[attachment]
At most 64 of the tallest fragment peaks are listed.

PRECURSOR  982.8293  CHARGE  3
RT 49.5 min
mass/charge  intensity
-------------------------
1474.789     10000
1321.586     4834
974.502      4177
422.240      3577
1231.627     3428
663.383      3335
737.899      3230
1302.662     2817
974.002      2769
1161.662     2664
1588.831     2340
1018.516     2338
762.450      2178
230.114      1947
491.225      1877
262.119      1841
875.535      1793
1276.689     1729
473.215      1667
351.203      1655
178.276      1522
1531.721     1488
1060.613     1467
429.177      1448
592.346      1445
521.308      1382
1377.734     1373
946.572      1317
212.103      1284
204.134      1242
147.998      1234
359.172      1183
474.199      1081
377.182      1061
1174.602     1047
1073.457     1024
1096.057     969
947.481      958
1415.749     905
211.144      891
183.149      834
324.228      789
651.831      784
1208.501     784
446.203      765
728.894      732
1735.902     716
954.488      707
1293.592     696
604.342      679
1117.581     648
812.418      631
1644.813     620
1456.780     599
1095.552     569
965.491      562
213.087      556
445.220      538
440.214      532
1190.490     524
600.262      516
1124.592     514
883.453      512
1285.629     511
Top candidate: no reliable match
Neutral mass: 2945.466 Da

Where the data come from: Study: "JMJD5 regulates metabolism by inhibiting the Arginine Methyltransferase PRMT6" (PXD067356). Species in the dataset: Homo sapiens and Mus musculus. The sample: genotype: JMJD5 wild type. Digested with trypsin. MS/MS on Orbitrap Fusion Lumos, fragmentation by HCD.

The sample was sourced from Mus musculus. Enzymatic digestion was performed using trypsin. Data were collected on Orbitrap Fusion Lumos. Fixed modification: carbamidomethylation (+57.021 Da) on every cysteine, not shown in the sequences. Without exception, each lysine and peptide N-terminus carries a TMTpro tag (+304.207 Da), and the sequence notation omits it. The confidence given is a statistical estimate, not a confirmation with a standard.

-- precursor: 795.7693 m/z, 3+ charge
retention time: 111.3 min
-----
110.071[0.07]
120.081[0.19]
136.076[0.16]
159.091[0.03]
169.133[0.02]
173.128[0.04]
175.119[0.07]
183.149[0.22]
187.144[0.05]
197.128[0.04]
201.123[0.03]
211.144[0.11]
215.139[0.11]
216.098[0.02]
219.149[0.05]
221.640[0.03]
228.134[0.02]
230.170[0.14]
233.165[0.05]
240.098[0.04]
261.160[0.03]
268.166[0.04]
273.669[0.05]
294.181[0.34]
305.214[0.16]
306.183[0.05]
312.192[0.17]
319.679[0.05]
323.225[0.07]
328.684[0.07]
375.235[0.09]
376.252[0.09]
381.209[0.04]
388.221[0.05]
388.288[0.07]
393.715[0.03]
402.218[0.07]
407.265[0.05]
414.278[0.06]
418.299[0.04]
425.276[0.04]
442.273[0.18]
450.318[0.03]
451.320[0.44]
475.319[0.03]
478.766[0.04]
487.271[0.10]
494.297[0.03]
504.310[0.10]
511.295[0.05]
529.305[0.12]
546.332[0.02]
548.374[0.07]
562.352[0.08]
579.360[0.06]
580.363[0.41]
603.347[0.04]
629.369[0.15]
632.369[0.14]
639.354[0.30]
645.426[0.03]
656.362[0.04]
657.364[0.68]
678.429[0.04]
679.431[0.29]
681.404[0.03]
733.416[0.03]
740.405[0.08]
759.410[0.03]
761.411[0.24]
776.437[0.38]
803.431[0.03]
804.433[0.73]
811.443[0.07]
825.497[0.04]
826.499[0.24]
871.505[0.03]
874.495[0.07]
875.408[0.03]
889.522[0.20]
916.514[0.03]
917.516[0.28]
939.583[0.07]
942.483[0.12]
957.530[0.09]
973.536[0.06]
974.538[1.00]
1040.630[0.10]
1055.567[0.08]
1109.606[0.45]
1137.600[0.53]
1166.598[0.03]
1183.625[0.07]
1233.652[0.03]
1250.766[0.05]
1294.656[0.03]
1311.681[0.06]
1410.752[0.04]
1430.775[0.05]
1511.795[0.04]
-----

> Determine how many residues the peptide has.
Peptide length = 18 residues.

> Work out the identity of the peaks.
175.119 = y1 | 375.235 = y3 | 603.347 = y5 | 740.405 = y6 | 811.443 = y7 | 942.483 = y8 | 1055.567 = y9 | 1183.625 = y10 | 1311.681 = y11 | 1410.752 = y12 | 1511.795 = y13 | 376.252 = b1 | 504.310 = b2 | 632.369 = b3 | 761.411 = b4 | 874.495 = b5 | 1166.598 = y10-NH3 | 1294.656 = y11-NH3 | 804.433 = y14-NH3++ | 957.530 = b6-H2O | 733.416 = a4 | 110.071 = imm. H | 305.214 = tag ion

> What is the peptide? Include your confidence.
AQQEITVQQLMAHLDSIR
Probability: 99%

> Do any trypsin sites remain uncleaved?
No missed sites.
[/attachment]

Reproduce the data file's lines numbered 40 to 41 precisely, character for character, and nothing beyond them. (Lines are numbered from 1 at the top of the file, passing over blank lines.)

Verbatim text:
1174.602     1047
1073.457     1024